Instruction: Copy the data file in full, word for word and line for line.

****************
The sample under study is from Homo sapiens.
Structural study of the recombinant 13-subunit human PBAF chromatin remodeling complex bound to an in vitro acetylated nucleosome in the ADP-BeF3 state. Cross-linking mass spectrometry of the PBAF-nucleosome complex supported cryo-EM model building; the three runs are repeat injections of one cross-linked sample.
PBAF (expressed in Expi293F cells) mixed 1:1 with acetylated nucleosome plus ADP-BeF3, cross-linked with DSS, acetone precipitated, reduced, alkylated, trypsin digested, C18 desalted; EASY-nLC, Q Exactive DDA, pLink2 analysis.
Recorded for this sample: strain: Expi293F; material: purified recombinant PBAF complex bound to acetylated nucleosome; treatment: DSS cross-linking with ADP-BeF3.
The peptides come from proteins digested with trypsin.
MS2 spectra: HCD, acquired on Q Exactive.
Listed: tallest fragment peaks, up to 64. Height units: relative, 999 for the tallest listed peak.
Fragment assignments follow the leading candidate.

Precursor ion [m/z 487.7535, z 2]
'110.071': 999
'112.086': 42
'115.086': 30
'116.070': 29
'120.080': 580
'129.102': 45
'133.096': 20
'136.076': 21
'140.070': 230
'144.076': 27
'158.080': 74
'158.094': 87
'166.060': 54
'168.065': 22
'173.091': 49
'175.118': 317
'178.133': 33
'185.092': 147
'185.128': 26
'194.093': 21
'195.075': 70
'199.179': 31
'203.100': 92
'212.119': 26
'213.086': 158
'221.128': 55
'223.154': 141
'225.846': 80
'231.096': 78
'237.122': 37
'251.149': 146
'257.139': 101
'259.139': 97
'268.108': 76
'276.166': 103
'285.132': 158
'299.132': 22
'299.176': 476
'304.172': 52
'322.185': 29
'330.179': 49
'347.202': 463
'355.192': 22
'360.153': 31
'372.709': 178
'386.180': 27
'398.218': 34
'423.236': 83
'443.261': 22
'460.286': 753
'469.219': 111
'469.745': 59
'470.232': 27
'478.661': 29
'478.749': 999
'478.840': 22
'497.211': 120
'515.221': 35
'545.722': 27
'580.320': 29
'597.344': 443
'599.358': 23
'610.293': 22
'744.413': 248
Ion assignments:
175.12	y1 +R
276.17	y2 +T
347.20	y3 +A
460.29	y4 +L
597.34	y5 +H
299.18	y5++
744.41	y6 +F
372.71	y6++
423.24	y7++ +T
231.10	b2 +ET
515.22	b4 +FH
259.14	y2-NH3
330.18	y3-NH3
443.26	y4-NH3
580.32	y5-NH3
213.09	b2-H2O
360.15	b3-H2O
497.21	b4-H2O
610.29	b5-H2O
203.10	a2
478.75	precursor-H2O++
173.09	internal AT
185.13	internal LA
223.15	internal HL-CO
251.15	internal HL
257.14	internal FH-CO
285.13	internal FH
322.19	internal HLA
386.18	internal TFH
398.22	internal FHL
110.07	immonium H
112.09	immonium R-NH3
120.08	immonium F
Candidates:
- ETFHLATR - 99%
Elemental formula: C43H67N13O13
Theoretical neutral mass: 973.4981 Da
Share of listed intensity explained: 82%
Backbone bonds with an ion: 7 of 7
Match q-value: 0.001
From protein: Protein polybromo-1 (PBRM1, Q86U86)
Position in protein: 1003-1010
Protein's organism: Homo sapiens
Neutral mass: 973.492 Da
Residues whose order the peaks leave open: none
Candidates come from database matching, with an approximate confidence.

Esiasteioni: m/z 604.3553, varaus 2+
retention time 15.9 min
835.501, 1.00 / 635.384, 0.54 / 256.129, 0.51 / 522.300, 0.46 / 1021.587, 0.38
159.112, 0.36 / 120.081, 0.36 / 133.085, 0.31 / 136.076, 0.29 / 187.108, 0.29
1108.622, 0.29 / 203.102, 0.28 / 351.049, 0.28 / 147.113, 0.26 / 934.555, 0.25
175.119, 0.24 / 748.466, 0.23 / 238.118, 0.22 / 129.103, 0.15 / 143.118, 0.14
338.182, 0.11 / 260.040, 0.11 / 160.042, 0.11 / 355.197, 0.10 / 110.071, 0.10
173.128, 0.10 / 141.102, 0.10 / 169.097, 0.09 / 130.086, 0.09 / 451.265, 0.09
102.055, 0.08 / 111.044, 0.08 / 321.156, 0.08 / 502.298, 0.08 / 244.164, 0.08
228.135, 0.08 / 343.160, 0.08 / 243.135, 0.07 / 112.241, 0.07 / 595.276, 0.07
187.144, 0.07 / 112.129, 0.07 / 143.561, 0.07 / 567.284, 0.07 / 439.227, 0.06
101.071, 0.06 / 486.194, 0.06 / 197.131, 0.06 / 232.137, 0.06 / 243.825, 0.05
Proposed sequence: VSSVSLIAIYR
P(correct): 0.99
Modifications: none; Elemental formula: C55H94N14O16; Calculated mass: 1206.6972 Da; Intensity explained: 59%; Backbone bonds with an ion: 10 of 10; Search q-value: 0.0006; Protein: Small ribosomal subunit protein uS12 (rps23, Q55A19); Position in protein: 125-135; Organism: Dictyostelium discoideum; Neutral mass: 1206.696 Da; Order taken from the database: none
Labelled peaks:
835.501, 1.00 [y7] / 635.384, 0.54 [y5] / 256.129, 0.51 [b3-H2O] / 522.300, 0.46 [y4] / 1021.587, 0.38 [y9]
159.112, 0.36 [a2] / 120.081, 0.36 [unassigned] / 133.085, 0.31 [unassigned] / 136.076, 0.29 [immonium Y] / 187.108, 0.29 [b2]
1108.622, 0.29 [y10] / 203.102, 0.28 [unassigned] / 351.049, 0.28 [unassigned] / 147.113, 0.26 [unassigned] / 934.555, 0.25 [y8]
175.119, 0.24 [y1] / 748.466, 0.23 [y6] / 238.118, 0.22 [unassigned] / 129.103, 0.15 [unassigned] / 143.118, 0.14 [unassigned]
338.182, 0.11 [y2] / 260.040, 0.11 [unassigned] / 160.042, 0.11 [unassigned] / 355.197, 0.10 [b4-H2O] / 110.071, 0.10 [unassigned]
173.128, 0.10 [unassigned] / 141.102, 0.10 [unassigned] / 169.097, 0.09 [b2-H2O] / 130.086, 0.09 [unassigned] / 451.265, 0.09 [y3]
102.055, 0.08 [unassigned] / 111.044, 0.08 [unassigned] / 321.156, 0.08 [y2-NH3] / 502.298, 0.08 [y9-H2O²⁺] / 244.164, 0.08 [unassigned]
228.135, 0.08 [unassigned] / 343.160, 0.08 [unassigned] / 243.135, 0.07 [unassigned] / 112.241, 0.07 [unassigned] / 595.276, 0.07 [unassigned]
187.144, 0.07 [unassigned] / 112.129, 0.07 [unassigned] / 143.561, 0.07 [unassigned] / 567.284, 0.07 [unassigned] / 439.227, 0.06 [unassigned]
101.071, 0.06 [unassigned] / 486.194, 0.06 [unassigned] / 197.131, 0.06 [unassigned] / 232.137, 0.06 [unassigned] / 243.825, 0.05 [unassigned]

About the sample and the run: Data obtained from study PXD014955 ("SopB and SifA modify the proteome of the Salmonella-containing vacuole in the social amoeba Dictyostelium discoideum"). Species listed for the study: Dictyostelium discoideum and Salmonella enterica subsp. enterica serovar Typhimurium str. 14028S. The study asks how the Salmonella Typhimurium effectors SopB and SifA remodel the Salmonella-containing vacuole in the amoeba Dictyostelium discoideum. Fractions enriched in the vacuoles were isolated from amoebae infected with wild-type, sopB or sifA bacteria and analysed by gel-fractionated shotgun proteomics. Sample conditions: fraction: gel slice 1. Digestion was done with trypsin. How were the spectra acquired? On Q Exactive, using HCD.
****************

The sample under study is from Homo sapiens.
Structural study of the recombinant 13-subunit human PBAF chromatin remodeling complex bound to an in vitro acetylated nucleosome in the ADP-BeF3 state. Cross-linking mass spectrometry of the PBAF-nucleosome complex supported cryo-EM model building; the three runs are repeat injections of one cross-linked sample.
PBAF (expressed in Expi293F cells) mixed 1:1 with acetylated nucleosome plus ADP-BeF3, cross-linked with DSS, acetone precipitated, reduced, alkylated, trypsin digested, C18 desalted; EASY-nLC, Q Exactive DDA, pLink2 analysis.
Recorded for this sample: strain: Expi293F; material: purified recombinant PBAF complex bound to acetylated nucleosome; treatment: DSS cross-linking with ADP-BeF3.
The peptides come from proteins digested with trypsin.
MS2 spectra: HCD, acquired on Q Exactive.
Listed: tallest fragment peaks, up to 64. Height units: relative, 999 for the tallest listed peak.
Fragment assignments follow the leading candidate.

Precursor ion [m/z 487.7535, z 2]
'110.071': 999
'112.086': 42
'115.086': 30
'116.070': 29
'120.080': 580
'129.102': 45
'133.096': 20
'136.076': 21
'140.070': 230
'144.076': 27
'158.080': 74
'158.094': 87
'166.060': 54
'168.065': 22
'173.091': 49
'175.118': 317
'178.133': 33
'185.092': 147
'185.128': 26
'194.093': 21
'195.075': 70
'199.179': 31
'203.100': 92
'212.119': 26
'213.086': 158
'221.128': 55
'223.154': 141
'225.846': 80
'231.096': 78
'237.122': 37
'251.149': 146
'257.139': 101
'259.139': 97
'268.108': 76
'276.166': 103
'285.132': 158
'299.132': 22
'299.176': 476
'304.172': 52
'322.185': 29
'330.179': 49
'347.202': 463
'355.192': 22
'360.153': 31
'372.709': 178
'386.180': 27
'398.218': 34
'423.236': 83
'443.261': 22
'460.286': 753
'469.219': 111
'469.745': 59
'470.232': 27
'478.661': 29
'478.749': 999
'478.840': 22
'497.211': 120
'515.221': 35
'545.722': 27
'580.320': 29
'597.344': 443
'599.358': 23
'610.293': 22
'744.413': 248
Ion assignments:
175.12	y1 +R
276.17	y2 +T
347.20	y3 +A
460.29	y4 +L
597.34	y5 +H
299.18	y5++
744.41	y6 +F
372.71	y6++
423.24	y7++ +T
231.10	b2 +ET
515.22	b4 +FH
259.14	y2-NH3
330.18	y3-NH3
443.26	y4-NH3
580.32	y5-NH3
213.09	b2-H2O
360.15	b3-H2O
497.21	b4-H2O
610.29	b5-H2O
203.10	a2
478.75	precursor-H2O++
173.09	internal AT
185.13	internal LA
223.15	internal HL-CO
251.15	internal HL
257.14	internal FH-CO
285.13	internal FH
322.19	internal HLA
386.18	internal TFH
398.22	internal FHL
110.07	immonium H
112.09	immonium R-NH3
120.08	immonium F
Candidates:
- ETFHLATR - 99%
Elemental formula: C43H67N13O13
Theoretical neutral mass: 973.4981 Da
Share of listed intensity explained: 82%
Backbone bonds with an ion: 7 of 7
Match q-value: 0.001
From protein: Protein polybromo-1 (PBRM1, Q86U86)
Position in protein: 1003-1010
Protein's organism: Homo sapiens
Neutral mass: 973.492 Da
Residues whose order the peaks leave open: none
Candidates come from database matching, with an approximate confidence.

Esiasteioni: m/z 604.3553, varaus 2+
retention time 15.9 min
835.501, 1.00 / 635.384, 0.54 / 256.129, 0.51 / 522.300, 0.46 / 1021.587, 0.38
159.112, 0.36 / 120.081, 0.36 / 133.085, 0.31 / 136.076, 0.29 / 187.108, 0.29
1108.622, 0.29 / 203.102, 0.28 / 351.049, 0.28 / 147.113, 0.26 / 934.555, 0.25
175.119, 0.24 / 748.466, 0.23 / 238.118, 0.22 / 129.103, 0.15 / 143.118, 0.14
338.182, 0.11 / 260.040, 0.11 / 160.042, 0.11 / 355.197, 0.10 / 110.071, 0.10
173.128, 0.10 / 141.102, 0.10 / 169.097, 0.09 / 130.086, 0.09 / 451.265, 0.09
102.055, 0.08 / 111.044, 0.08 / 321.156, 0.08 / 502.298, 0.08 / 244.164, 0.08
228.135, 0.08 / 343.160, 0.08 / 243.135, 0.07 / 112.241, 0.07 / 595.276, 0.07
187.144, 0.07 / 112.129, 0.07 / 143.561, 0.07 / 567.284, 0.07 / 439.227, 0.06
101.071, 0.06 / 486.194, 0.06 / 197.131, 0.06 / 232.137, 0.06 / 243.825, 0.05
Proposed sequence: VSSVSLIAIYR
P(correct): 0.99
Modifications: none; Elemental formula: C55H94N14O16; Calculated mass: 1206.6972 Da; Intensity explained: 59%; Backbone bonds with an ion: 10 of 10; Search q-value: 0.0006; Protein: Small ribosomal subunit protein uS12 (rps23, Q55A19); Position in protein: 125-135; Organism: Dictyostelium discoideum; Neutral mass: 1206.696 Da; Order taken from the database: none
Labelled peaks:
835.501, 1.00 [y7] / 635.384, 0.54 [y5] / 256.129, 0.51 [b3-H2O] / 522.300, 0.46 [y4] / 1021.587, 0.38 [y9]
159.112, 0.36 [a2] / 120.081, 0.36 [unassigned] / 133.085, 0.31 [unassigned] / 136.076, 0.29 [immonium Y] / 187.108, 0.29 [b2]
1108.622, 0.29 [y10] / 203.102, 0.28 [unassigned] / 351.049, 0.28 [unassigned] / 147.113, 0.26 [unassigned] / 934.555, 0.25 [y8]
175.119, 0.24 [y1] / 748.466, 0.23 [y6] / 238.118, 0.22 [unassigned] / 129.103, 0.15 [unassigned] / 143.118, 0.14 [unassigned]
338.182, 0.11 [y2] / 260.040, 0.11 [unassigned] / 160.042, 0.11 [unassigned] / 355.197, 0.10 [b4-H2O] / 110.071, 0.10 [unassigned]
173.128, 0.10 [unassigned] / 141.102, 0.10 [unassigned] / 169.097, 0.09 [b2-H2O] / 130.086, 0.09 [unassigned] / 451.265, 0.09 [y3]
102.055, 0.08 [unassigned] / 111.044, 0.08 [unassigned] / 321.156, 0.08 [y2-NH3] / 502.298, 0.08 [y9-H2O²⁺] / 244.164, 0.08 [unassigned]
228.135, 0.08 [unassigned] / 343.160, 0.08 [unassigned] / 243.135, 0.07 [unassigned] / 112.241, 0.07 [unassigned] / 595.276, 0.07 [unassigned]
187.144, 0.07 [unassigned] / 112.129, 0.07 [unassigned] / 143.561, 0.07 [unassigned] / 567.284, 0.07 [unassigned] / 439.227, 0.06 [unassigned]
101.071, 0.06 [unassigned] / 486.194, 0.06 [unassigned] / 197.131, 0.06 [unassigned] / 232.137, 0.06 [unassigned] / 243.825, 0.05 [unassigned]

About the sample and the run: Data obtained from study PXD014955 ("SopB and SifA modify the proteome of the Salmonella-containing vacuole in the social amoeba Dictyostelium discoideum"). Species listed for the study: Dictyostelium discoideum and Salmonella enterica subsp. enterica serovar Typhimurium str. 14028S. The study asks how the Salmonella Typhimurium effectors SopB and SifA remodel the Salmonella-containing vacuole in the amoeba Dictyostelium discoideum. Fractions enriched in the vacuoles were isolated from amoebae infected with wild-type, sopB or sifA bacteria and analysed by gel-fractionated shotgun proteomics. Sample conditions: fraction: gel slice 1. Digestion was done with trypsin. How were the spectra acquired? On Q Exactive, using HCD.